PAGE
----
Hands-on Gear Review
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Pros: Structured for increased comfort, tall, slim design, detachable day pack
Cons: Frame makes it too big for a carry-on
Best Uses: Adventure travel, light backcountry trips
A 55-liter travel pack with a detachable day pack, the Osprey Farpoint has our testers excited to book a flight to somewhere far, far away. The Editor's Choice winner, the Farpoint has a taller, slimmer design that is easier to carry than the shorter, wider packs we tested. While you should always consider personal fit first and foremost, our testers agreed that the taller pack provided greater balance and mobility than packs like Eagle Creek Rincon 65, making it our favorite travel-pack-that-can-also-be-used-for-backcountry-adventures. Unlike the frameless Osprey Porter, the Farpoint's peripheral frame successfully transfers the weight to the padded hip belt, making it comfortable to carry, even when packed to the gills. However, if you are considering purchasing this pack because it transfers well into outdoor activities, remember that you can always use a backpacking pack and one of our compressible day pack as your travel pack set-up. For more information on these types of packs, be sure to check out our Backpacking backpack Review. On the other hand, this pack has numerous convenient features that can help streamline packing and just make traveling a little simpler.
Although this pack doesn't have any external pockets, it does feature a detachable day pack, which conveniently zips onto the back or clips to the front shoulder straps. We loved that we could ditch the main pack and head out to explore with the day pack, or leave the day pack at home and head out on an overnight backpacking trip with the main pack. We tested the medium/large size and found it to be a little too big for our 5'6'' female testers, but fine for our male testers over 6'. After a quick trip to the gear store, we determined that the S/M size was a perfect fit for our main 5’6’’ tester. On the down side, this pack does not meet the legal carry-on requirements and would have to be checked when flying, but when considering its comfort, versatility, and ease of packing, our testers agreed that the Osprey Farpoint should take home the Editor's Choice Award for this review. If having a travel backpack that you can carry on is a priority for you, be sure to read our review of the Eagle Creek Rincon. Or if you already have a backpack you love, but need a travel day pack, check out our Top Pick, the REI Stuff Travel Daypack 22.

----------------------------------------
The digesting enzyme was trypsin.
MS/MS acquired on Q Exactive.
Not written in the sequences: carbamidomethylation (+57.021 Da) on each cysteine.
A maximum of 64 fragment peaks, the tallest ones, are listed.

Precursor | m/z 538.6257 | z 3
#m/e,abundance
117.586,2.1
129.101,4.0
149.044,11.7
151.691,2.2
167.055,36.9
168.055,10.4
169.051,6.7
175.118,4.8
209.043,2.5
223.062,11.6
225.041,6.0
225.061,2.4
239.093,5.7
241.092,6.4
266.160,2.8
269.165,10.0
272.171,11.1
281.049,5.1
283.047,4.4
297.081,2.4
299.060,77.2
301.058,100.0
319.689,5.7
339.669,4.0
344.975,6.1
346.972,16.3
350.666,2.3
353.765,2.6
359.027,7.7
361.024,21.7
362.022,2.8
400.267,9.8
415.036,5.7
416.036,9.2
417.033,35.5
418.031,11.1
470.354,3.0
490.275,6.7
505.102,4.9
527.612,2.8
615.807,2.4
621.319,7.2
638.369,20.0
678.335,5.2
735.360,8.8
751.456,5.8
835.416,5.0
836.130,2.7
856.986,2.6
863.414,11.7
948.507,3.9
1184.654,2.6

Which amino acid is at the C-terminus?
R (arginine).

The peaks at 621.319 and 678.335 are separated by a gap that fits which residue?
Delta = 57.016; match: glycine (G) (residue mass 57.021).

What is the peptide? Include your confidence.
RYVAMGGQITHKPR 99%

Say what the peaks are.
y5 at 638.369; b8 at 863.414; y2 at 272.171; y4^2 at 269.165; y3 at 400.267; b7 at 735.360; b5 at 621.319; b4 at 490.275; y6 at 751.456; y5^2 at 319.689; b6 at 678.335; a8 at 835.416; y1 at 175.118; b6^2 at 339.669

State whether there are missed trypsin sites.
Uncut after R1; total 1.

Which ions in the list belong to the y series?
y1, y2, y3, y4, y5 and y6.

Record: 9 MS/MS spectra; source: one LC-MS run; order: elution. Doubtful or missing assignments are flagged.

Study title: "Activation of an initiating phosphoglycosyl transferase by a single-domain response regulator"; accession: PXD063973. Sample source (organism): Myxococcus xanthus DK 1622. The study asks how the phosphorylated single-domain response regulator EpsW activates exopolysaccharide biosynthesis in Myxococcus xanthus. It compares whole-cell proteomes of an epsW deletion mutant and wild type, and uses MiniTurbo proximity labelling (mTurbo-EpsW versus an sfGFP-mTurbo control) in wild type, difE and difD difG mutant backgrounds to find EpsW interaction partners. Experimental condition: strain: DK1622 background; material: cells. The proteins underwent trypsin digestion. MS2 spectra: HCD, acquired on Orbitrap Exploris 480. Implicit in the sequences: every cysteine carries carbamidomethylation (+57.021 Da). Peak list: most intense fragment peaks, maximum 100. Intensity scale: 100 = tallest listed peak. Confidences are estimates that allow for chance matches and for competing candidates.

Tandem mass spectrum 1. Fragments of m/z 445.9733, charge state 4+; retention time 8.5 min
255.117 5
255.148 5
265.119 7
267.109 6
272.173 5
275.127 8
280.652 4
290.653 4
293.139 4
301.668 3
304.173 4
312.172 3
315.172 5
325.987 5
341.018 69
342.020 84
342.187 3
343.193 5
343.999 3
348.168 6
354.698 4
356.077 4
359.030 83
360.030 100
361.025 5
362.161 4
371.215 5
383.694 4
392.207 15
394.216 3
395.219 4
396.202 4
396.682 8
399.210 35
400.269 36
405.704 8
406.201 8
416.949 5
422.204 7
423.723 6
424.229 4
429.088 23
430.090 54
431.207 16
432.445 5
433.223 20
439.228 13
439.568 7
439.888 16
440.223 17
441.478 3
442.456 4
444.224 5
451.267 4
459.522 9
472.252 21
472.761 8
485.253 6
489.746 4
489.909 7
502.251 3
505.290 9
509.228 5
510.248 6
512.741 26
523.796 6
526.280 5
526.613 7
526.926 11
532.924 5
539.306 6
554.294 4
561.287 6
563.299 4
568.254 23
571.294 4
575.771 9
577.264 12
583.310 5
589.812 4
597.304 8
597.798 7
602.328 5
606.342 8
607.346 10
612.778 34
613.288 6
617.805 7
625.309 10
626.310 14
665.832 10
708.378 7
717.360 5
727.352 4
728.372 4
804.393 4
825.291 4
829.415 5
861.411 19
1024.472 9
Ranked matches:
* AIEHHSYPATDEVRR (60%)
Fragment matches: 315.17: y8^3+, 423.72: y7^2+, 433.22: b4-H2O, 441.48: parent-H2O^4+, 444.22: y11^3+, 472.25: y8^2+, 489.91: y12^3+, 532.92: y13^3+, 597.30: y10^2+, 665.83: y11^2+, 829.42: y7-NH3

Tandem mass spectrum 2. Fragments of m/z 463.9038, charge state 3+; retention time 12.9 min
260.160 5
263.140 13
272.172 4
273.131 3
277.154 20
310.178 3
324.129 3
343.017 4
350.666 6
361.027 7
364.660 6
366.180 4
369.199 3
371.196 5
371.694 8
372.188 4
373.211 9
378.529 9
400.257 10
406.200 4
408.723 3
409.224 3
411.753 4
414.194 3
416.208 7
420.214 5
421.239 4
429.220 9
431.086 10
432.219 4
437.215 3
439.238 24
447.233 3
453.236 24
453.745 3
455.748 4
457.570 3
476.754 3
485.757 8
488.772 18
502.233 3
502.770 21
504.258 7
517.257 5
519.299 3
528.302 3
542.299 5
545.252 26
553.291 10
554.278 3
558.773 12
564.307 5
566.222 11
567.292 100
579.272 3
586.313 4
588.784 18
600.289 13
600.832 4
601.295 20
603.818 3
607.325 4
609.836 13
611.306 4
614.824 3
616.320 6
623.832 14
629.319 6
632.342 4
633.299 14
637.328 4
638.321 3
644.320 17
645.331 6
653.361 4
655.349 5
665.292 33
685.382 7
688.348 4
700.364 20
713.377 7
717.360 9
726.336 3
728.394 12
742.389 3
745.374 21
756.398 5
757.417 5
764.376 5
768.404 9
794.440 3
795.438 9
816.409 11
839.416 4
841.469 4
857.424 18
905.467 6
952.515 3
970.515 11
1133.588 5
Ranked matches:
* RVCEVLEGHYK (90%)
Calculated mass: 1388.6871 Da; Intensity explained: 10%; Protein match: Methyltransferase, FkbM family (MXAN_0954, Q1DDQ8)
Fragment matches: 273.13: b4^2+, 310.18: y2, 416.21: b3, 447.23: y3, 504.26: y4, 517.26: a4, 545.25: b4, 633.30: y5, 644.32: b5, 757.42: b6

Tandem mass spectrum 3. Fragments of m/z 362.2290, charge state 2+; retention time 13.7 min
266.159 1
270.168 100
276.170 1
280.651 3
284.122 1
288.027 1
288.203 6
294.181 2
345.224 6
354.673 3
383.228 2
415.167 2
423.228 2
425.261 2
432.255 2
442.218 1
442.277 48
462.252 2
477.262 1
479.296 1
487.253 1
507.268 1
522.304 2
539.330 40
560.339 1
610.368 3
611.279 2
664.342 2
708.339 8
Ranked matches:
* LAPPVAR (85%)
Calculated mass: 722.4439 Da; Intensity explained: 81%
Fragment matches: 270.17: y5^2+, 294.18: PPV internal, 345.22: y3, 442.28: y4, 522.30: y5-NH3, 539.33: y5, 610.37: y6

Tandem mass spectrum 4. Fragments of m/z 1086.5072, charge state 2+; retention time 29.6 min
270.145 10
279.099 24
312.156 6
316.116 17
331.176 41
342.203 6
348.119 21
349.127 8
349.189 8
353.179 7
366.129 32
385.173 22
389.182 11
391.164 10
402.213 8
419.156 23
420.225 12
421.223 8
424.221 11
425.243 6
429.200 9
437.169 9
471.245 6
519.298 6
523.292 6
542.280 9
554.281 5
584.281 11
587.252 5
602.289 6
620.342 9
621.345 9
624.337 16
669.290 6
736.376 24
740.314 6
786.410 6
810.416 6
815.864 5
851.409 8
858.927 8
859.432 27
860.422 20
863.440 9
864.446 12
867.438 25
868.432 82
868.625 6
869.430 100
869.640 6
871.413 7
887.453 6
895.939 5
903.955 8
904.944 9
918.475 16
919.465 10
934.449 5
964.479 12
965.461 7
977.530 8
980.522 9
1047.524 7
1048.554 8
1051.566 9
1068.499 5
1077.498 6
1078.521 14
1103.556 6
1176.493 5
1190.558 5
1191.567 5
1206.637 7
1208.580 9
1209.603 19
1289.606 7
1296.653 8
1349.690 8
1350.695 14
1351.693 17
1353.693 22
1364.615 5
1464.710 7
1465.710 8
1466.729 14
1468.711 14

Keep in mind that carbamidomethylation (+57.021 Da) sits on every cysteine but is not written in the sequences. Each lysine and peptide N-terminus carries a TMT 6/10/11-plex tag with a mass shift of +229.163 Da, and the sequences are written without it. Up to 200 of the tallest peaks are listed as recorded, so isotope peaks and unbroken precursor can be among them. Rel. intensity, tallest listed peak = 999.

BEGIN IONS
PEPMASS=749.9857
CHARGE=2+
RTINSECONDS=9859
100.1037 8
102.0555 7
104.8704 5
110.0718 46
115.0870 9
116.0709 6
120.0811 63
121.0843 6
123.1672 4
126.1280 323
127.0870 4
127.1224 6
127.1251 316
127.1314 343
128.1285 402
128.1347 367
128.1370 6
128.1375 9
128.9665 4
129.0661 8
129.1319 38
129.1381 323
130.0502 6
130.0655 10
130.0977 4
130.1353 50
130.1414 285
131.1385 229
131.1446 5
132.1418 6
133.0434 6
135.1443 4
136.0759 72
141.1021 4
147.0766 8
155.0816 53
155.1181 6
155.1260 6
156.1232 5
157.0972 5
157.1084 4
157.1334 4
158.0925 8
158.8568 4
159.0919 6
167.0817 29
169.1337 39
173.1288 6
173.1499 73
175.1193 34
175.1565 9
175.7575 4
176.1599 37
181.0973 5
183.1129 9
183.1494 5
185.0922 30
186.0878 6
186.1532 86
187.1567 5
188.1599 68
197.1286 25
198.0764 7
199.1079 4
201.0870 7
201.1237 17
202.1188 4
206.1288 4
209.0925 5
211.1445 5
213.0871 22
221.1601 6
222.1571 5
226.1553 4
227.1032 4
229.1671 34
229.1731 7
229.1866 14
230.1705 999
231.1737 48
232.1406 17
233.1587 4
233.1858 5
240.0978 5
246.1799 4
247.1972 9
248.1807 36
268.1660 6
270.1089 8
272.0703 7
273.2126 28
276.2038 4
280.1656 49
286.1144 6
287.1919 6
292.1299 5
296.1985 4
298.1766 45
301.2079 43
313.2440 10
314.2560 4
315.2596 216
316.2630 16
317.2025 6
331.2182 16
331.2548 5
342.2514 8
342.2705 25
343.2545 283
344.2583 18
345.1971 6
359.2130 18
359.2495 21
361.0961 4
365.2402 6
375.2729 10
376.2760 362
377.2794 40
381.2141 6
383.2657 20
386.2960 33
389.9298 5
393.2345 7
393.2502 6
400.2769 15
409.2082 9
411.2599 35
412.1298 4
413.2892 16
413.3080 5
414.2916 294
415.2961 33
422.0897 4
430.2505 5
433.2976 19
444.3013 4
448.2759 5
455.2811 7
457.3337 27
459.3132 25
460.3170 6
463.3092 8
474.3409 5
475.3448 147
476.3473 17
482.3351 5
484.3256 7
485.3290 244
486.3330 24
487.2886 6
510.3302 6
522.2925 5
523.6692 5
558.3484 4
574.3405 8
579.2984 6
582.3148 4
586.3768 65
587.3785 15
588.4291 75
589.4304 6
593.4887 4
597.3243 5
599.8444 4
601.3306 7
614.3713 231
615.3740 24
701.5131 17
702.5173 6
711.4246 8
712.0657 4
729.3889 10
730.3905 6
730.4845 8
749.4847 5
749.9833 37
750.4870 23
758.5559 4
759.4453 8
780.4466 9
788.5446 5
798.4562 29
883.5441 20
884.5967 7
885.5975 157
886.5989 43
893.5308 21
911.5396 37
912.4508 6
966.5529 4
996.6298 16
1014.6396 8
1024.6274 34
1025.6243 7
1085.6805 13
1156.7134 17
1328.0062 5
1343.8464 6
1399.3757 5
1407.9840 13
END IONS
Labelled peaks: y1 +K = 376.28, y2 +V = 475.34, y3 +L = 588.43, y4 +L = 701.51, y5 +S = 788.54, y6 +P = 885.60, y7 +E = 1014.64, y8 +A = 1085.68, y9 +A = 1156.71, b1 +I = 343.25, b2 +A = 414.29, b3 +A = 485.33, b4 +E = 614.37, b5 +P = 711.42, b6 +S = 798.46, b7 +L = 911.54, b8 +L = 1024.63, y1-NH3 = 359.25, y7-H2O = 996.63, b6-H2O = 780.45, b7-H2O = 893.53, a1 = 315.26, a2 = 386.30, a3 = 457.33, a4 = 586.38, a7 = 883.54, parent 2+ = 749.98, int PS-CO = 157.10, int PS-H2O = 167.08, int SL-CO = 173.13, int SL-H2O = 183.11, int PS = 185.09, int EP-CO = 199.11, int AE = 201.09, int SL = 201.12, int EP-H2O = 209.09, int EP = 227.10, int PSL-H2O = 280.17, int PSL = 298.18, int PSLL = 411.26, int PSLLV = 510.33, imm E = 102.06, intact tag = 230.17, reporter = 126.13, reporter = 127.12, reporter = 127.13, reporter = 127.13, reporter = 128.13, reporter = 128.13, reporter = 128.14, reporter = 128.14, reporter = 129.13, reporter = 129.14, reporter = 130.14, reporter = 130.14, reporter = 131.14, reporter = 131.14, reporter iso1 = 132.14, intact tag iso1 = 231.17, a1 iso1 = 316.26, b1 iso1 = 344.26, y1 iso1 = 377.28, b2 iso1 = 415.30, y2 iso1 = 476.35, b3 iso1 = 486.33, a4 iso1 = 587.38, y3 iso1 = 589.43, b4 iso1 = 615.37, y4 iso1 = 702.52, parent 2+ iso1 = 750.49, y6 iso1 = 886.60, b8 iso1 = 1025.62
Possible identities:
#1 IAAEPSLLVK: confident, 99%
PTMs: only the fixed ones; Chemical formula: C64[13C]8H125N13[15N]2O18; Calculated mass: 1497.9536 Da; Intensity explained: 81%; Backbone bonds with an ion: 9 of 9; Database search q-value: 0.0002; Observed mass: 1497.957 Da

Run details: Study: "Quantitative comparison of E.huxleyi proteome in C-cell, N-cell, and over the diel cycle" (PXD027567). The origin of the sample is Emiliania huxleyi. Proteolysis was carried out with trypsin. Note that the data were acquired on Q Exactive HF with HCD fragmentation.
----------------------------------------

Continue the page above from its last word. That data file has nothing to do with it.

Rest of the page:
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OutdoorGearLab Editors' Hands-on Review
One of the most comfortable packs in this review, the Osprey Farpoint features a Lightwire alloy frame that provides structure around the edge of the pack. With its wide, padded hip belt (which is ½ wider but not as padded as the Rincon‘s hip belt), its load stabilizing straps, and semi-breathable back mesh panel, this pack carries better than any other travel pack we reviewed. More of a tall, slim pack, the Osprey Farpoint mimics the shape of the back rather than creating the uncomfortable and unbalanced turtle shell effect we experienced when testing the Eagle Creek Rincon. The Farpoint is even more comfortable with its day pack zipped off and we would happily carry it on three-day backpacking trips. If getting into the backcountry is important to you, also consider a Backpacking backpack, since these packs are often designed to carry increased weight while providing maximum comfort.